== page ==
After soaring in late 2016 and early 2017, global bond yields have been falling fast in recent weeks.
The yield on the 10-year US note recently hit a low of 2.165%, well below the multi-year high of 2.64% struck in December during the peak of the “Trump trade” frenzy.
Yields in other nations have followed a familiar path.
While some of it may be explained as risk aversion created by Syria, North Korea and the upcoming French presidential election, along with concern that Donald Trump will be unable to push through the tax cuts and fiscal stimulus many banked on, there’s another reason why yields are falling yet again.
The latest upswing in the global inflationary cycle looks like it’s already over, and it’s resulting in expectations for inflation in the future lowered as a consequence.
This chart from ANZ shows how the annual inflation rate in the US, China and the Eurozone — the largest economies in the world — appears to have already passed its cyclical peak.
“Inflation in advanced economies appears to have peaked,” say Tom Kenny and Giulia Lavinia Specchia, economists at ANZ.
“In March the US CPI eased to 2.4% from 2.7% in the previous month, while in the euro area inflation slowed more sharply, falling to 1.5% from 2.0% in the previous month. The same looks to be true for emerging market inflation.”
And while that can be largely explained by weaker energy prices, along with a higher base effect from previous energy increases that began in early 2016, it’s not only headline inflation that slowed, but also core inflation measures, those targeted by central banks.
“Somewhat surprisingly there was a moderation in core inflation in advanced economies in March,” say Kenny and Specchia.
“In the US the core CPI fell by 0.1% month-on-month, which was the first monthly decline since early 2010. Meanwhile, in the euro area core inflation came in at just 0.7% year-on-year, the slowest pace in nearly a year and not far from the cyclical low of 0.6%.”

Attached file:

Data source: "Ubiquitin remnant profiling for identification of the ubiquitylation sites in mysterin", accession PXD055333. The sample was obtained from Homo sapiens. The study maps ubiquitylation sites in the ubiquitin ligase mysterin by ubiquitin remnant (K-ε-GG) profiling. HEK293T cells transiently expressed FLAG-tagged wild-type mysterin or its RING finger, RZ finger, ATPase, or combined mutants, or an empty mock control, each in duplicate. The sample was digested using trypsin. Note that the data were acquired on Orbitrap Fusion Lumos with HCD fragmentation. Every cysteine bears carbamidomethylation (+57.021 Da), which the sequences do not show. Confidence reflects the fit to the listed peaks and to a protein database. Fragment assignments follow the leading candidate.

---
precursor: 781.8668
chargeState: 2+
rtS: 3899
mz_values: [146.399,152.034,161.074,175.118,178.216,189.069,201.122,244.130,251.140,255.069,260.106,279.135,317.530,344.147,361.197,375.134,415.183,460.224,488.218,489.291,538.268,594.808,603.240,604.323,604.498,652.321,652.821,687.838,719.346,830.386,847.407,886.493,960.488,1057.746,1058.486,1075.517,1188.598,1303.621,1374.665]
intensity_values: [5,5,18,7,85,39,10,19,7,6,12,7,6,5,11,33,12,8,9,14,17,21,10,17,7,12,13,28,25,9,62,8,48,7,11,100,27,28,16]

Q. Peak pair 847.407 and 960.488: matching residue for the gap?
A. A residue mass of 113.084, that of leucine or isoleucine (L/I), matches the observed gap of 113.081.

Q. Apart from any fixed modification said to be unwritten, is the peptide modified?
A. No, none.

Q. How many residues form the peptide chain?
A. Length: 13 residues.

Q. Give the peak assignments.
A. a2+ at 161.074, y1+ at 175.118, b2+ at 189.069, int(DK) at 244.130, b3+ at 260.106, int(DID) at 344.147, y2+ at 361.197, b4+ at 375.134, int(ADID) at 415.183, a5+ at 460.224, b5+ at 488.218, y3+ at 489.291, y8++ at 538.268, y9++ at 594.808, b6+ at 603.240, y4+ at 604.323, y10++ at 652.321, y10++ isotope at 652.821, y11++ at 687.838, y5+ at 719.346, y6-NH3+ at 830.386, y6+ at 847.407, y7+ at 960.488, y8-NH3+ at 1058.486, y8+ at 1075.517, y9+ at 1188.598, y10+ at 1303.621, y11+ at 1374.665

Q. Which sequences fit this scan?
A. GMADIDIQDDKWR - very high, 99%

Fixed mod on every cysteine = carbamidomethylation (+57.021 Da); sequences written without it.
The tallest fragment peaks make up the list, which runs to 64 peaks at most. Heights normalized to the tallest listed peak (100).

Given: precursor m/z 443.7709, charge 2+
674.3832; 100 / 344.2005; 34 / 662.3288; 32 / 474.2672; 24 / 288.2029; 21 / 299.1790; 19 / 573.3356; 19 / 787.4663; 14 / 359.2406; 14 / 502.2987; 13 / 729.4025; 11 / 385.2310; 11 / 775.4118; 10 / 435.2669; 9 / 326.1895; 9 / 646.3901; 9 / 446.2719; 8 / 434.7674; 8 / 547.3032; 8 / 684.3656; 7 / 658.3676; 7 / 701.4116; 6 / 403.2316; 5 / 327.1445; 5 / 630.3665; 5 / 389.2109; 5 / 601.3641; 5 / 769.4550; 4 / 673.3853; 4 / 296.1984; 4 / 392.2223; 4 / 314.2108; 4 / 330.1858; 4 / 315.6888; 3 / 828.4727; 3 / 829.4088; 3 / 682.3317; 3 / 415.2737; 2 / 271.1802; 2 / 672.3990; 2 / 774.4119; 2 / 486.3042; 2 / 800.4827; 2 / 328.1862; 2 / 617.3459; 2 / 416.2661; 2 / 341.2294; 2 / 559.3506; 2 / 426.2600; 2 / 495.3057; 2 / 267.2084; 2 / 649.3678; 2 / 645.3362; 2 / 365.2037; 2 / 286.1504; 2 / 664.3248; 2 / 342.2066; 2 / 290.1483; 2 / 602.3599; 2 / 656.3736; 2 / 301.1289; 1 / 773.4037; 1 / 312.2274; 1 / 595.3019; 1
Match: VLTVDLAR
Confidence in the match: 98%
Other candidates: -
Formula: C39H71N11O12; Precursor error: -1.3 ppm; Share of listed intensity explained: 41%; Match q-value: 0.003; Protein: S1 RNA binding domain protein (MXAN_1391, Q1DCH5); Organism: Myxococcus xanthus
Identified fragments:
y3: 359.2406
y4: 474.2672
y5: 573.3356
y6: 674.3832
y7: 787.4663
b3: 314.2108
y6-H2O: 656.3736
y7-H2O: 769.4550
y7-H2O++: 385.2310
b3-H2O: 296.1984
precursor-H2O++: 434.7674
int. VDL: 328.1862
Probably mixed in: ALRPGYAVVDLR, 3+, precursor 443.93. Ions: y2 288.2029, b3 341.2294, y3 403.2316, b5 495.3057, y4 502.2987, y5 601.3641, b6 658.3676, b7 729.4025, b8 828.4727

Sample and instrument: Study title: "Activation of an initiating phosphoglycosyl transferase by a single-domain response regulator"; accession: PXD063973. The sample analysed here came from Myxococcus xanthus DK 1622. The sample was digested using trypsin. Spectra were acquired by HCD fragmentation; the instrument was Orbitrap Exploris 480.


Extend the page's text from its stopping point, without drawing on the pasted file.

ANZ says that a key factor driving this modest underlying inflation story is tepid wage growth as a result of still-elevated levels of labour market slack.
“Headline unemployment rates seem to be overstating the degree of tightness in labour markets across many economies, with broader measures of underemployment not having declined nearly as much and having larger gaps to previous cyclical lows,” Kenny and Specchia say.
And given the recent moderation in global inflationary pressures, it’s also seen inflation expectations also start to roll over.
Kenny and Specchia say this reflects a reassessment of the global reflation story, noting that hopes of a sizable US fiscal stimulus have been either dented or deferred owing to an absence of specifics from the Trump administration or a realisation that having a Republican-controlled Congress doesn’t mean plain sailing.
That has ramifications for the outlook for monetary policy, investment returns and wage growth, among others, and suggests that the optimism over the prospect of a pickup in inflationary forces could unwind just as fast.
Should this latest inflationary impulse fizzle out, leading to households and businesses to position for a slow-growth, low-inflationary environment once again, it could also see expectations for monetary policy tightening from major central banks diminish just as fast as they increased.
Kenny and Specchia say that developments in Chinese producer price inflation will be influential given its prior relationship to globally traded prices and global inflation pressures.
One to watch closely in the months ahead.